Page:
It was a beautiful day today. Started out a tad bit nippy in the 30's but warmed up into the 70's by afternoon. Early on in the day after mornin' chores, we worked for a time on the Robert Fuller designs, then saddled up two mares (Flicka an' Tempo) an' rode out to get the mail. Tempo who we barely got started trail ridin' last summer was goosin' a might as Kim saddled her up for the first time this summer so we started out on the ride doubled up on Flicka for a little ways then Kim slipped off Flicka an' rode Tempo the rest of the way out an' back home.
Tempo settled down an' did a fine job even with the two dogs doin' their best to rattle her as they crashed through brush, an' dove into the crick that meanders along the trail. Then they'd bound out of the water to shake off their saturated coats next to the horses. One time, drippin' wet Sage galloped by the horses then threw herself to the ground in the middle of the trail to roll in the dirt. Both horses thought that was a might strange sight an' weren't all to sure they wanted to get any closer 'till Sage got up waggin' her tail with a big happy dog smile on her face.
After we got home we rode both horses 'round in the south trainin' corral a bit, just as refresher lessons on respondin' to leg pressure - side pass, turns on haunches, an' such. This evenin' as a batch of dark clouds rolled in to the valley from the southwest, we vaccinated all of the horses, then treated each of 'em with a paste dewormer. Yep, another fine day.
May 22, 2008
Been busier 'n a horse's tail in fly seasn, an' keepin' up this here blog is like countin' spots on an Appaloosa....it's a challenge for sure. By the time we have a few moments to write we've pretty much forgotten what all we'd been doin'!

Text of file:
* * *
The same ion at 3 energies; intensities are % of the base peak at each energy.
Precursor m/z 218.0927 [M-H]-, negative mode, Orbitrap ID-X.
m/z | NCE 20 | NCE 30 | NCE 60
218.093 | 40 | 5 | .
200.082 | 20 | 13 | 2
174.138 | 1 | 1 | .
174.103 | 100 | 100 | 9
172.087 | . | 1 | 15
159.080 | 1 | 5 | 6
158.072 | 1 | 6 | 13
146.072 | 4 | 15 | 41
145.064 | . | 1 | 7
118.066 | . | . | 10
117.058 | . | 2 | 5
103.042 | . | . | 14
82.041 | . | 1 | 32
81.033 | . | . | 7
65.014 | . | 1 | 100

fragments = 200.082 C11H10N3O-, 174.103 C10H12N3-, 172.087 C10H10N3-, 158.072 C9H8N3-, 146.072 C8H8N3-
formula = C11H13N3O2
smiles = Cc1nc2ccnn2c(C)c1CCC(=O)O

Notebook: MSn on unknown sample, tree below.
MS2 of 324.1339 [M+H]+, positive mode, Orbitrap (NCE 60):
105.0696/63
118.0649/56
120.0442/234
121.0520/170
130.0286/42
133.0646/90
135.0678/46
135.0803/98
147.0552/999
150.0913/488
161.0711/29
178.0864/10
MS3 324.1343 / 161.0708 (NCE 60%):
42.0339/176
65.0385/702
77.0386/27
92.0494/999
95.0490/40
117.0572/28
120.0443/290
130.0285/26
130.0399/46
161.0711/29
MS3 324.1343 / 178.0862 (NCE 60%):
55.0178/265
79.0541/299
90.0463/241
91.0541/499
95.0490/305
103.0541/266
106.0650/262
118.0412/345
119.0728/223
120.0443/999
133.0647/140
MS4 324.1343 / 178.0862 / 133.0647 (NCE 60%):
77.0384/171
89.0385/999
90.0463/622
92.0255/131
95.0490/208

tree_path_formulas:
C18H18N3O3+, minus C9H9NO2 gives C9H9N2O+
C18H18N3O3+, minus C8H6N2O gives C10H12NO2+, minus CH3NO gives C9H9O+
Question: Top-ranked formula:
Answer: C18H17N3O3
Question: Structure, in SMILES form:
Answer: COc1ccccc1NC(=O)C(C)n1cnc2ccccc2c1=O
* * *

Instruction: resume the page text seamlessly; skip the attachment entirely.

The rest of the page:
Spring harrowing is done. We finished with the east pasture a few days ago, though we could harrow the pumphouse pasture too, but it really doesn't look like it needs it....besides part of it's under water right now. With the long cold spring we had the mountain snow hadn't begun to melt 'till a week or so ago. Now it's meltin' faster 'n an ice cube under a settin' hen. On top of the mountain snow melt we've had some rain so all the rivers, cricks an' ponds are flowin' out over their banks. So far we have no major flooding on the ranch. The next few days our temperatures will be much cooler - down in the 50 degree range an' there's more rain in the forecast, but not enough that the meteorologists think will add to any further floodin'.
At any rate, besides harrowing pastures, we've been tussling with fence repair. Every winter the elk end up tanglin' with the fences as they come in to feast on the horses' hay. Se, we re-stretched fence wires an' spliced broken ones in the south pasture along the west line where the elk drop down off the ridge, then did the same with two interior fence lines that the elk trampled as they moved from pasture to pasture. Though not the fault of the elk, we also had to replace several fence posts that were rotten.
Today we tackled a section of wood rail fence back behind the barns. Yesterday mornin' the darn cows plowed through it in their attempt to get to the grass growin' 'round the horse barn. We left the cows to graze it down an' simply opened the gate to the rest of the barnyard an' 'round the house. We'd forgotten all 'bout the broken fence so come evenin' when the cows headed back to their pasture they looped right back out through the fence that they'd taken out in the mornin'.
Sage an' Otter happily helped push the cows right back through the openin' they'd just come through. Sage in particular loves her job, but if it weren't for the fact that the cows knowin' where they belong, she'd likely have 'em scattered in every direction an' run as far as Texas. The savin' grace is that when we call out, "That'll do" both her an' Otter will back off the cows, well sometimes anyway. If "that'll do" doesn't work, a sinister growl will generally put an' end to their over zealous enthusiasm.